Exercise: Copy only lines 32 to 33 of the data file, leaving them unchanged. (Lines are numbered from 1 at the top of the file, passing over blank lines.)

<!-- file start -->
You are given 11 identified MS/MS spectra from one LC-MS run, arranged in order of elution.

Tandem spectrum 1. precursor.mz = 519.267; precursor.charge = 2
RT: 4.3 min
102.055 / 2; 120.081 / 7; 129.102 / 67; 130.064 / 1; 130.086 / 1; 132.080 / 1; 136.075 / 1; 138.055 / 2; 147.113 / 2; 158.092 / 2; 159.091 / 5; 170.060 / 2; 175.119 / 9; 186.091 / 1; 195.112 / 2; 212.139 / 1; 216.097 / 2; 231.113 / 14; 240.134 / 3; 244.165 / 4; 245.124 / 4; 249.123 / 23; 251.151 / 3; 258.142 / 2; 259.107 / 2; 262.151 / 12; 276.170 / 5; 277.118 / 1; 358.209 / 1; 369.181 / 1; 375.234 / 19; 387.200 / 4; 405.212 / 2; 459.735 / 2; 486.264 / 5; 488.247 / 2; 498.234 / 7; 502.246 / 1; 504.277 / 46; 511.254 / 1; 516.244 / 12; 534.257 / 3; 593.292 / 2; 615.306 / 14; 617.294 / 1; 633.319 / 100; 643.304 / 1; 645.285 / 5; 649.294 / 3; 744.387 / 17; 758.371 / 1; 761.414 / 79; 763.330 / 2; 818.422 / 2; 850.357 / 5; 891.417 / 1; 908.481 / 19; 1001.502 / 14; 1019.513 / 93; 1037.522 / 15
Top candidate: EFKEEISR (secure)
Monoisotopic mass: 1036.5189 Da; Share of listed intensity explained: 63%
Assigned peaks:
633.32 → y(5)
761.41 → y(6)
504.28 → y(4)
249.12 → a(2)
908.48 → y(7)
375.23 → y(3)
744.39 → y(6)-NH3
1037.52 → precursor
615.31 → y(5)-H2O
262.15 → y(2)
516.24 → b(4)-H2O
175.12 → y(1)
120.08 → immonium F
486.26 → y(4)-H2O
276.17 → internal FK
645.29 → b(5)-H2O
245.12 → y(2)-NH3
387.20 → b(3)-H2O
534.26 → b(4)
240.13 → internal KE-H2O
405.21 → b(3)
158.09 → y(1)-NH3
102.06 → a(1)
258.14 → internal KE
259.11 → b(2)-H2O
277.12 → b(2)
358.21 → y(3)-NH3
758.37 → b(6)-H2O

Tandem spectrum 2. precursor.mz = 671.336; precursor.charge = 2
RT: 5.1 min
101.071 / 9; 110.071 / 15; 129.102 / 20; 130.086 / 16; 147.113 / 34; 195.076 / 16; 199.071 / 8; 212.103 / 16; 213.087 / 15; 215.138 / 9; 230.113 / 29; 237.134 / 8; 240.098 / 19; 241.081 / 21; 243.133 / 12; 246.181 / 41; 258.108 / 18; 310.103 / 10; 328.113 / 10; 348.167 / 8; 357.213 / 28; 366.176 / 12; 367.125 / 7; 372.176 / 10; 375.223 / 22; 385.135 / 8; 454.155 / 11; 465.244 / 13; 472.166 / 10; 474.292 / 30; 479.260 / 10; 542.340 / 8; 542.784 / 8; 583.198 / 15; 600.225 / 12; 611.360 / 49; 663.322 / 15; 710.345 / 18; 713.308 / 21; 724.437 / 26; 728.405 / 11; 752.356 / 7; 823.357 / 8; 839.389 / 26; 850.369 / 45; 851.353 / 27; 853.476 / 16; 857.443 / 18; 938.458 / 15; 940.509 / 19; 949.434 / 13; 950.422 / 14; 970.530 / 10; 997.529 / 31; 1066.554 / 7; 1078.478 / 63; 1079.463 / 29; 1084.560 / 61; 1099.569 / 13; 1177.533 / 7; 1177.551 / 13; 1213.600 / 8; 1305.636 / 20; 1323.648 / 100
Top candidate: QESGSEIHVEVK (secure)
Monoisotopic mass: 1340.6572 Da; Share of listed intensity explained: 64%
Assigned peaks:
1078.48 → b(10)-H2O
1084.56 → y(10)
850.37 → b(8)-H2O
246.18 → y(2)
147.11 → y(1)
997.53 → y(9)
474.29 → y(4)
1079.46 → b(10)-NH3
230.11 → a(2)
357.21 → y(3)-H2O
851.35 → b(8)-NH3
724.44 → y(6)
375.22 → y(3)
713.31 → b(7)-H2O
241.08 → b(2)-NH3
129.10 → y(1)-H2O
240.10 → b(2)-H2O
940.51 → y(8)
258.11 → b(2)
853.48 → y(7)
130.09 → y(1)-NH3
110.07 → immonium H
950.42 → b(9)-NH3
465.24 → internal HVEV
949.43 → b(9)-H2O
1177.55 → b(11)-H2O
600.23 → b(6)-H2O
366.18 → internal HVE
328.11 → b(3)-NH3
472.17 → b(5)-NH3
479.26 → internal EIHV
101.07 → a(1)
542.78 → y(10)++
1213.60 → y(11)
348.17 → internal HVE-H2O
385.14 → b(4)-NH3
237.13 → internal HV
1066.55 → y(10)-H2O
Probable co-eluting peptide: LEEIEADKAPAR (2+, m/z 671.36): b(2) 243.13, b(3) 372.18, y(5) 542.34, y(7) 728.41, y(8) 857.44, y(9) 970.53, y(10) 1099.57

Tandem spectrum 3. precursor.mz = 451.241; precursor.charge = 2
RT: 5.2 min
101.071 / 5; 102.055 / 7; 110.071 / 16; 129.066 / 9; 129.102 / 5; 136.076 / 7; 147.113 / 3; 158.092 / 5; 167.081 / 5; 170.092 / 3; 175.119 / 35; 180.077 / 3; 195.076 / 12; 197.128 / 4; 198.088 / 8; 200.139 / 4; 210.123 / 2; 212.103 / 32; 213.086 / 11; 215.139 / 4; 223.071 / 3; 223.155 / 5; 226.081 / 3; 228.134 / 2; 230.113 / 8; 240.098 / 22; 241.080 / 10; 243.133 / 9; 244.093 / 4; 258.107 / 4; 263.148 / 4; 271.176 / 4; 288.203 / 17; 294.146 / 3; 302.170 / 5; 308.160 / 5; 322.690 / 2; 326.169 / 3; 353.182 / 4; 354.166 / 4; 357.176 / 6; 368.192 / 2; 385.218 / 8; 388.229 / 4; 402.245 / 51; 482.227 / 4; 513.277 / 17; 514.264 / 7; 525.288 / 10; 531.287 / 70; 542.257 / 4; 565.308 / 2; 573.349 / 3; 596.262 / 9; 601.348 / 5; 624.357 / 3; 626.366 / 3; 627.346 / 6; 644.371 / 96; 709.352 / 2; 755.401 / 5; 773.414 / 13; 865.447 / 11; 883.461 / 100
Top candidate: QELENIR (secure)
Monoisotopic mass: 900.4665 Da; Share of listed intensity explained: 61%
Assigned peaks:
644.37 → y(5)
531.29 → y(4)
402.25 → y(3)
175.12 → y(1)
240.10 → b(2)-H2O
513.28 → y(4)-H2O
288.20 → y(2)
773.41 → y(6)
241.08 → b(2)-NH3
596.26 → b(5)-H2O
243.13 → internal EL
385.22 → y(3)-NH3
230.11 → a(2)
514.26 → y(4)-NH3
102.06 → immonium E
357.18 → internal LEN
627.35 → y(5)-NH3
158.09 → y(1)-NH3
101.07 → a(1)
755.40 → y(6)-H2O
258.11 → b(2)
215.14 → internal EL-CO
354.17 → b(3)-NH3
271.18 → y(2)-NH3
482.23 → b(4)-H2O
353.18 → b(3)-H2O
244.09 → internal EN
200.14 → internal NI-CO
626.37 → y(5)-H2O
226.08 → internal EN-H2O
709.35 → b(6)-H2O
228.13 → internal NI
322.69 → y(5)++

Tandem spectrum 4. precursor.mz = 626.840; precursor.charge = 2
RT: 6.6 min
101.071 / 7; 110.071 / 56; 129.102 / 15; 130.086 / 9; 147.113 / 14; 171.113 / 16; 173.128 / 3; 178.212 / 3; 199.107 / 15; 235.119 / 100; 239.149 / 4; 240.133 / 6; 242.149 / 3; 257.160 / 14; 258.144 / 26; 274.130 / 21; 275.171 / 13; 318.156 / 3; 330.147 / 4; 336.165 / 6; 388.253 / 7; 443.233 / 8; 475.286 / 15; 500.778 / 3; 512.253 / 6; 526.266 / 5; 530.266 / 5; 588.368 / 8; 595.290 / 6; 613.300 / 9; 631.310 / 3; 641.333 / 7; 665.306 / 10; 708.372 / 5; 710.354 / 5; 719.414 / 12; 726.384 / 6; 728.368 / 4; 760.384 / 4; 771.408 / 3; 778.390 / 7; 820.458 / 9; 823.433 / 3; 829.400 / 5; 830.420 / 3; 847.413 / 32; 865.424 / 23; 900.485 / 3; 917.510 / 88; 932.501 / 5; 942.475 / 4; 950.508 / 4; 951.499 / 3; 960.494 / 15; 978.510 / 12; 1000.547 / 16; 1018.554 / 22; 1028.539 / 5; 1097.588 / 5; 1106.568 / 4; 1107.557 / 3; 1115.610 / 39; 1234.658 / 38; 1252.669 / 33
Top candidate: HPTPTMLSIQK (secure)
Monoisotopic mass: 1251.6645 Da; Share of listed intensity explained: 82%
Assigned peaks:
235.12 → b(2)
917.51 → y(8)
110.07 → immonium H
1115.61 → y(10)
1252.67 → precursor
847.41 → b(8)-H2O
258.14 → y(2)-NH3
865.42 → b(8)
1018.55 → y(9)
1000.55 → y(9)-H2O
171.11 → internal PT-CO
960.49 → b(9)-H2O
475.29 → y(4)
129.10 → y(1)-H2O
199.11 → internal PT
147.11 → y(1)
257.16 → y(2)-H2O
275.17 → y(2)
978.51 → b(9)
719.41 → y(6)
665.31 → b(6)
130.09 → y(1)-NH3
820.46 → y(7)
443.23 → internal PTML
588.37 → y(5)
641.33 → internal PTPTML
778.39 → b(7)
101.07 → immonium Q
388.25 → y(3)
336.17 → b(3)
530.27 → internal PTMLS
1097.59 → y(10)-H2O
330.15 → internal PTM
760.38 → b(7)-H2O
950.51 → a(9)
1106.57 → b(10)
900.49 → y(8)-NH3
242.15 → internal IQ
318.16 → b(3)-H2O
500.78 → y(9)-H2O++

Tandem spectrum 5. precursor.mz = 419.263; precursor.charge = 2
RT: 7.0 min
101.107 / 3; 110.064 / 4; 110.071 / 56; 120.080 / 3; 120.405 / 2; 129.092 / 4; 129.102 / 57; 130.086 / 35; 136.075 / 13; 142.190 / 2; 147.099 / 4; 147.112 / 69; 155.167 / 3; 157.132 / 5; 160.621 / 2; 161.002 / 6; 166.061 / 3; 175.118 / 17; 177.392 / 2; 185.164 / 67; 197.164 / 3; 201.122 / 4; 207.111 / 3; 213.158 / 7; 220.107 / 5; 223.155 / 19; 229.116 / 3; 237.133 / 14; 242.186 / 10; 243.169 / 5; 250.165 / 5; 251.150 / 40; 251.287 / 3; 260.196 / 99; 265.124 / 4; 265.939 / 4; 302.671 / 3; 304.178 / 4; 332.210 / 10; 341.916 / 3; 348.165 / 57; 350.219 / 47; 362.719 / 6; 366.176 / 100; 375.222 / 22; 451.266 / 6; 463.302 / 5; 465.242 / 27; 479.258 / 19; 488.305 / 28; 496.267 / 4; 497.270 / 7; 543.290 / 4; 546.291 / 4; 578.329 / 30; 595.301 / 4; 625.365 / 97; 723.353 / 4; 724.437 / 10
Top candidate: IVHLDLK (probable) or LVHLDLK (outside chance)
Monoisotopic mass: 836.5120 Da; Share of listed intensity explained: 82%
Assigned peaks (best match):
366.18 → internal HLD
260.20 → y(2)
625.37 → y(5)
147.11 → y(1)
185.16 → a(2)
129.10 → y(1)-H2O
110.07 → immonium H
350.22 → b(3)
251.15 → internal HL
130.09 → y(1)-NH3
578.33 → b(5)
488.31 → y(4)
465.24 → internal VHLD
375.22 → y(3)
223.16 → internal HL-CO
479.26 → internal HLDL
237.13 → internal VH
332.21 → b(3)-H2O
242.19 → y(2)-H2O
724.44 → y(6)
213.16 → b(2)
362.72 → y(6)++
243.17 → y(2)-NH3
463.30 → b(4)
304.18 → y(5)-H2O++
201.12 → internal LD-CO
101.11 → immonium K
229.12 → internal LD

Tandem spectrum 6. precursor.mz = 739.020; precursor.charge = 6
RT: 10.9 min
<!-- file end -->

259.11 → b(2)-H2O
277.12 → b(2)